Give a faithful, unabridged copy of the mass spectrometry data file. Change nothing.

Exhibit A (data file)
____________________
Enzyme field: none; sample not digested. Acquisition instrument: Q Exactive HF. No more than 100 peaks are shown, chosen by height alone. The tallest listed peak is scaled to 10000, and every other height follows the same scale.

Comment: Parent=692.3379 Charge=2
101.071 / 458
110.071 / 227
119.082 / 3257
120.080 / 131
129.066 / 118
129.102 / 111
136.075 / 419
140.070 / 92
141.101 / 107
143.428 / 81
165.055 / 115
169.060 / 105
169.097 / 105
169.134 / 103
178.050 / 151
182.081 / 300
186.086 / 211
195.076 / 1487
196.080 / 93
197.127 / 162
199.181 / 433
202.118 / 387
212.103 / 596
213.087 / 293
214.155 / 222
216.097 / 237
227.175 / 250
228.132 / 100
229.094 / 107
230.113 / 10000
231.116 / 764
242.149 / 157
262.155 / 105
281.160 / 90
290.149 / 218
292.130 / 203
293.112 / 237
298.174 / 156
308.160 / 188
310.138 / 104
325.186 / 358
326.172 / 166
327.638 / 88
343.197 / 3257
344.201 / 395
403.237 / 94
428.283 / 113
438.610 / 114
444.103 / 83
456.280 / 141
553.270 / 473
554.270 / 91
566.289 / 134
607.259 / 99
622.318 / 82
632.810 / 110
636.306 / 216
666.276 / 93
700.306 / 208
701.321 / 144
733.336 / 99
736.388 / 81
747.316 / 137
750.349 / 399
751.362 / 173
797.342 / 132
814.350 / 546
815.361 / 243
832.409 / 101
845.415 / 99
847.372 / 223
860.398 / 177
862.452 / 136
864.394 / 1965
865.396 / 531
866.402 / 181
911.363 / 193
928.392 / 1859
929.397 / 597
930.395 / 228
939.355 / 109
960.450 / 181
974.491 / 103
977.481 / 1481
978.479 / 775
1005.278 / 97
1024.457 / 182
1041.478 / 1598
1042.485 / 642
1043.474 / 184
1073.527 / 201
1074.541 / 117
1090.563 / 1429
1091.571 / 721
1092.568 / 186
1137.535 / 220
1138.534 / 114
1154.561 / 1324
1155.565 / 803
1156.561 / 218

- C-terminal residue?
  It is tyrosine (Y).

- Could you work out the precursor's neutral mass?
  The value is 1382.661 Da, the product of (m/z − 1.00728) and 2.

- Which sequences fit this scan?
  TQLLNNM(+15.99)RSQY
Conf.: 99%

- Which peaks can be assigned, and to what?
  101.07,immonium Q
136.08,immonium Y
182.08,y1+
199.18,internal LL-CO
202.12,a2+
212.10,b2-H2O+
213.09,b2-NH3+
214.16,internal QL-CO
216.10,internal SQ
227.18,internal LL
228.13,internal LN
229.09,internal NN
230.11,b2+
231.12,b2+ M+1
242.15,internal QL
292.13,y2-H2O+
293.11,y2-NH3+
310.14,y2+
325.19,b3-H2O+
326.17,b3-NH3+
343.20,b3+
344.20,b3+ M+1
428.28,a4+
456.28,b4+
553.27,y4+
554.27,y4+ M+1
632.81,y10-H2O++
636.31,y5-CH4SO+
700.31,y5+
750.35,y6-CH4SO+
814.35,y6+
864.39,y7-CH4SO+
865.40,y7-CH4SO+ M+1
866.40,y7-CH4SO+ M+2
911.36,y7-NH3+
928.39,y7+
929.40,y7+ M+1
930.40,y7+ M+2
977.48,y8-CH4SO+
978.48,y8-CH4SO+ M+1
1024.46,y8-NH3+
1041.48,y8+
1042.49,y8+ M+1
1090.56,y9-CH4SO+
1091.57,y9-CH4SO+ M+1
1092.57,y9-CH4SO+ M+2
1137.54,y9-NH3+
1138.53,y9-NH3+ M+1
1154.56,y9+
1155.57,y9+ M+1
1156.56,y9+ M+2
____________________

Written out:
Enzyme field: none; sample not digested. Acquisition instrument: Q Exactive HF. No more than 100 peaks are shown, chosen by height alone. The tallest listed peak is scaled to 10000, and every other height follows the same scale.

Comment: Parent=692.3379 Charge=2
101.071 / 458
110.071 / 227
119.082 / 3257
120.080 / 131
129.066 / 118
129.102 / 111
136.075 / 419
140.070 / 92
141.101 / 107
143.428 / 81
165.055 / 115
169.060 / 105
169.097 / 105
169.134 / 103
178.050 / 151
182.081 / 300
186.086 / 211
195.076 / 1487
196.080 / 93
197.127 / 162
199.181 / 433
202.118 / 387
212.103 / 596
213.087 / 293
214.155 / 222
216.097 / 237
227.175 / 250
228.132 / 100
229.094 / 107
230.113 / 10000
231.116 / 764
242.149 / 157
262.155 / 105
281.160 / 90
290.149 / 218
292.130 / 203
293.112 / 237
298.174 / 156
308.160 / 188
310.138 / 104
325.186 / 358
326.172 / 166
327.638 / 88
343.197 / 3257
344.201 / 395
403.237 / 94
428.283 / 113
438.610 / 114
444.103 / 83
456.280 / 141
553.270 / 473
554.270 / 91
566.289 / 134
607.259 / 99
622.318 / 82
632.810 / 110
636.306 / 216
666.276 / 93
700.306 / 208
701.321 / 144
733.336 / 99
736.388 / 81
747.316 / 137
750.349 / 399
751.362 / 173
797.342 / 132
814.350 / 546
815.361 / 243
832.409 / 101
845.415 / 99
847.372 / 223
860.398 / 177
862.452 / 136
864.394 / 1965
865.396 / 531
866.402 / 181
911.363 / 193
928.392 / 1859
929.397 / 597
930.395 / 228
939.355 / 109
960.450 / 181
974.491 / 103
977.481 / 1481
978.479 / 775
1005.278 / 97
1024.457 / 182
1041.478 / 1598
1042.485 / 642
1043.474 / 184
1073.527 / 201
1074.541 / 117
1090.563 / 1429
1091.571 / 721
1092.568 / 186
1137.535 / 220
1138.534 / 114
1154.561 / 1324
1155.565 / 803
1156.561 / 218

- C-terminal residue?
  It is tyrosine (Y).

- Could you work out the precursor's neutral mass?
  The value is 1382.661 Da, the product of (m/z − 1.00728) and 2.

- Which sequences fit this scan?
  TQLLNNM(+15.99)RSQY
Conf.: 99%

- Which peaks can be assigned, and to what?
  101.07,immonium Q
136.08,immonium Y
182.08,y1+
199.18,internal LL-CO
202.12,a2+
212.10,b2-H2O+
213.09,b2-NH3+
214.16,internal QL-CO
216.10,internal SQ
227.18,internal LL
228.13,internal LN
229.09,internal NN
230.11,b2+
231.12,b2+ M+1
242.15,internal QL
292.13,y2-H2O+
293.11,y2-NH3+
310.14,y2+
325.19,b3-H2O+
326.17,b3-NH3+
343.20,b3+
344.20,b3+ M+1
428.28,a4+
456.28,b4+
553.27,y4+
554.27,y4+ M+1
632.81,y10-H2O++
636.31,y5-CH4SO+
700.31,y5+
750.35,y6-CH4SO+
814.35,y6+
864.39,y7-CH4SO+
865.40,y7-CH4SO+ M+1
866.40,y7-CH4SO+ M+2
911.36,y7-NH3+
928.39,y7+
929.40,y7+ M+1
930.40,y7+ M+2
977.48,y8-CH4SO+
978.48,y8-CH4SO+ M+1
1024.46,y8-NH3+
1041.48,y8+
1042.49,y8+ M+1
1090.56,y9-CH4SO+
1091.57,y9-CH4SO+ M+1
1092.57,y9-CH4SO+ M+2
1137.54,y9-NH3+
1138.53,y9-NH3+ M+1
1154.56,y9+
1155.57,y9+ M+1
1156.56,y9+ M+2